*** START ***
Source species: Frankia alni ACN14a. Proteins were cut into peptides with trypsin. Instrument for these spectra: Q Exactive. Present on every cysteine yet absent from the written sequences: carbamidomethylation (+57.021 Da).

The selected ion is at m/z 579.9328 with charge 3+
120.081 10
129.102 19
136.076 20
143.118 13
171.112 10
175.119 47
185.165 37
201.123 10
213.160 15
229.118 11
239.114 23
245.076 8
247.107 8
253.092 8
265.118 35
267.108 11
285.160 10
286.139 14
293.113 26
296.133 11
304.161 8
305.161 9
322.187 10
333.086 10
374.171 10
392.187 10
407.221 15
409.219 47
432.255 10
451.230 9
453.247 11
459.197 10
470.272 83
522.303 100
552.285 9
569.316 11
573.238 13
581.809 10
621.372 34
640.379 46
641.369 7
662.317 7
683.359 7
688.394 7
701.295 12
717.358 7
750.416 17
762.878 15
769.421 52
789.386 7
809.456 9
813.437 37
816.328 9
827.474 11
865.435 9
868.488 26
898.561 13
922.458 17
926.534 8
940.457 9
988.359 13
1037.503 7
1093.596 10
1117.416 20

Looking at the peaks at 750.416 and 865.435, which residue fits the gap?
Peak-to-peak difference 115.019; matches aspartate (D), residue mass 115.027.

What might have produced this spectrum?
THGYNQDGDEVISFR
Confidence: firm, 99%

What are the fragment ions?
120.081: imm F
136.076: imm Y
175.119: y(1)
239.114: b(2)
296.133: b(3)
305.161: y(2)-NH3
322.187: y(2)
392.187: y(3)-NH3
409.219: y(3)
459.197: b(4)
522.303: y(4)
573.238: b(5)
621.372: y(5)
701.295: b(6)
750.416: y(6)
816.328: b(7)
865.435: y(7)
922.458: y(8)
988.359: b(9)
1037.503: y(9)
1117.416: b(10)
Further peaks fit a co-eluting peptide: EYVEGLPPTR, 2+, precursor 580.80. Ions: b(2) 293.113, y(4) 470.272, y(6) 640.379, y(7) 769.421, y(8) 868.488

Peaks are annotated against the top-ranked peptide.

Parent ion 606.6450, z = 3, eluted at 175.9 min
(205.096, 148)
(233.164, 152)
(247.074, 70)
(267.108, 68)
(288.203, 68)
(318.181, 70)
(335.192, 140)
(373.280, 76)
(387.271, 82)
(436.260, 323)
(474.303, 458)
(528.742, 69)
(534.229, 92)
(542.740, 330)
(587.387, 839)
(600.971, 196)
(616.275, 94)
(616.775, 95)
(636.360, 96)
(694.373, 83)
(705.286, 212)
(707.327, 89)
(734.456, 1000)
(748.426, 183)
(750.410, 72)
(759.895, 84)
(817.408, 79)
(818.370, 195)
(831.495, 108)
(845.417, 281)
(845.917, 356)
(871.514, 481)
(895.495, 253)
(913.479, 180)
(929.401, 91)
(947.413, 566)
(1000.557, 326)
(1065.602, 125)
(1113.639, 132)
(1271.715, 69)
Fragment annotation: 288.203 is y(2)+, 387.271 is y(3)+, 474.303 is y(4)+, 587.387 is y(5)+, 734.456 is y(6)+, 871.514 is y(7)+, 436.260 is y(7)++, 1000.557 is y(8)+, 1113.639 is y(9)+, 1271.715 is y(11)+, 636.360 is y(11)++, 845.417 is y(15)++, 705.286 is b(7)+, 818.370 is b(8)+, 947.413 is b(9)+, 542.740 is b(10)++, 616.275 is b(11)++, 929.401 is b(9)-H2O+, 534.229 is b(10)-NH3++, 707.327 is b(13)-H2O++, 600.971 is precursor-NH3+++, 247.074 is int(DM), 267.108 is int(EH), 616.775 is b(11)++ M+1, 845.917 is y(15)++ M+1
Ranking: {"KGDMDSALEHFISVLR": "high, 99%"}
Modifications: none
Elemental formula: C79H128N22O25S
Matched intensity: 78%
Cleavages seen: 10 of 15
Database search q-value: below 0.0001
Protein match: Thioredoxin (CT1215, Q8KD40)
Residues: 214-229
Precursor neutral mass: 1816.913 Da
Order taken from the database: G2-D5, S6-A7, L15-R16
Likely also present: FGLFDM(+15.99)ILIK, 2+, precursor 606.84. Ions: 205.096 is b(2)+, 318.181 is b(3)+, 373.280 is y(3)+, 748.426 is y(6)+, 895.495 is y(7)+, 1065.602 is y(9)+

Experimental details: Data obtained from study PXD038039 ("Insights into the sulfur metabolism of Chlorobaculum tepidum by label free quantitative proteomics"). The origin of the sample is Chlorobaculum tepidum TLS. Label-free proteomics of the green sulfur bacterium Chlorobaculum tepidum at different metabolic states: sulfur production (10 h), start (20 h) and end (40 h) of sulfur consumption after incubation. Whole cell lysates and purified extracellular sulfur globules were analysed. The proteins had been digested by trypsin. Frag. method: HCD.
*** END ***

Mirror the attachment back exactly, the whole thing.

Source species: Frankia alni ACN14a. Proteins were cut into peptides with trypsin. Instrument for these spectra: Q Exactive. Present on every cysteine yet absent from the written sequences: carbamidomethylation (+57.021 Da).

The selected ion is at m/z 579.9328 with charge 3+
120.081 10
129.102 19
136.076 20
143.118 13
171.112 10
175.119 47
185.165 37
201.123 10
213.160 15
229.118 11
239.114 23
245.076 8
247.107 8
253.092 8
265.118 35
267.108 11
285.160 10
286.139 14
293.113 26
296.133 11
304.161 8
305.161 9
322.187 10
333.086 10
374.171 10
392.187 10
407.221 15
409.219 47
432.255 10
451.230 9
453.247 11
459.197 10
470.272 83
522.303 100
552.285 9
569.316 11
573.238 13
581.809 10
621.372 34
640.379 46
641.369 7
662.317 7
683.359 7
688.394 7
701.295 12
717.358 7
750.416 17
762.878 15
769.421 52
789.386 7
809.456 9
813.437 37
816.328 9
827.474 11
865.435 9
868.488 26
898.561 13
922.458 17
926.534 8
940.457 9
988.359 13
1037.503 7
1093.596 10
1117.416 20

Looking at the peaks at 750.416 and 865.435, which residue fits the gap?
Peak-to-peak difference 115.019; matches aspartate (D), residue mass 115.027.

What might have produced this spectrum?
THGYNQDGDEVISFR
Confidence: firm, 99%

What are the fragment ions?
120.081: imm F
136.076: imm Y
175.119: y(1)
239.114: b(2)
296.133: b(3)
305.161: y(2)-NH3
322.187: y(2)
392.187: y(3)-NH3
409.219: y(3)
459.197: b(4)
522.303: y(4)
573.238: b(5)
621.372: y(5)
701.295: b(6)
750.416: y(6)
816.328: b(7)
865.435: y(7)
922.458: y(8)
988.359: b(9)
1037.503: y(9)
1117.416: b(10)
Further peaks fit a co-eluting peptide: EYVEGLPPTR, 2+, precursor 580.80. Ions: b(2) 293.113, y(4) 470.272, y(6) 640.379, y(7) 769.421, y(8) 868.488

Peaks are annotated against the top-ranked peptide.

Parent ion 606.6450, z = 3, eluted at 175.9 min
(205.096, 148)
(233.164, 152)
(247.074, 70)
(267.108, 68)
(288.203, 68)
(318.181, 70)
(335.192, 140)
(373.280, 76)
(387.271, 82)
(436.260, 323)
(474.303, 458)
(528.742, 69)
(534.229, 92)
(542.740, 330)
(587.387, 839)
(600.971, 196)
(616.275, 94)
(616.775, 95)
(636.360, 96)
(694.373, 83)
(705.286, 212)
(707.327, 89)
(734.456, 1000)
(748.426, 183)
(750.410, 72)
(759.895, 84)
(817.408, 79)
(818.370, 195)
(831.495, 108)
(845.417, 281)
(845.917, 356)
(871.514, 481)
(895.495, 253)
(913.479, 180)
(929.401, 91)
(947.413, 566)
(1000.557, 326)
(1065.602, 125)
(1113.639, 132)
(1271.715, 69)
Fragment annotation: 288.203 is y(2)+, 387.271 is y(3)+, 474.303 is y(4)+, 587.387 is y(5)+, 734.456 is y(6)+, 871.514 is y(7)+, 436.260 is y(7)++, 1000.557 is y(8)+, 1113.639 is y(9)+, 1271.715 is y(11)+, 636.360 is y(11)++, 845.417 is y(15)++, 705.286 is b(7)+, 818.370 is b(8)+, 947.413 is b(9)+, 542.740 is b(10)++, 616.275 is b(11)++, 929.401 is b(9)-H2O+, 534.229 is b(10)-NH3++, 707.327 is b(13)-H2O++, 600.971 is precursor-NH3+++, 247.074 is int(DM), 267.108 is int(EH), 616.775 is b(11)++ M+1, 845.917 is y(15)++ M+1
Ranking: {"KGDMDSALEHFISVLR": "high, 99%"}
Modifications: none
Elemental formula: C79H128N22O25S
Matched intensity: 78%
Cleavages seen: 10 of 15
Database search q-value: below 0.0001
Protein match: Thioredoxin (CT1215, Q8KD40)
Residues: 214-229
Precursor neutral mass: 1816.913 Da
Order taken from the database: G2-D5, S6-A7, L15-R16
Likely also present: FGLFDM(+15.99)ILIK, 2+, precursor 606.84. Ions: 205.096 is b(2)+, 318.181 is b(3)+, 373.280 is y(3)+, 748.426 is y(6)+, 895.495 is y(7)+, 1065.602 is y(9)+

Experimental details: Data obtained from study PXD038039 ("Insights into the sulfur metabolism of Chlorobaculum tepidum by label free quantitative proteomics"). The origin of the sample is Chlorobaculum tepidum TLS. Label-free proteomics of the green sulfur bacterium Chlorobaculum tepidum at different metabolic states: sulfur production (10 h), start (20 h) and end (40 h) of sulfur consumption after incubation. Whole cell lysates and purified extracellular sulfur globules were analysed. The proteins had been digested by trypsin. Frag. method: HCD.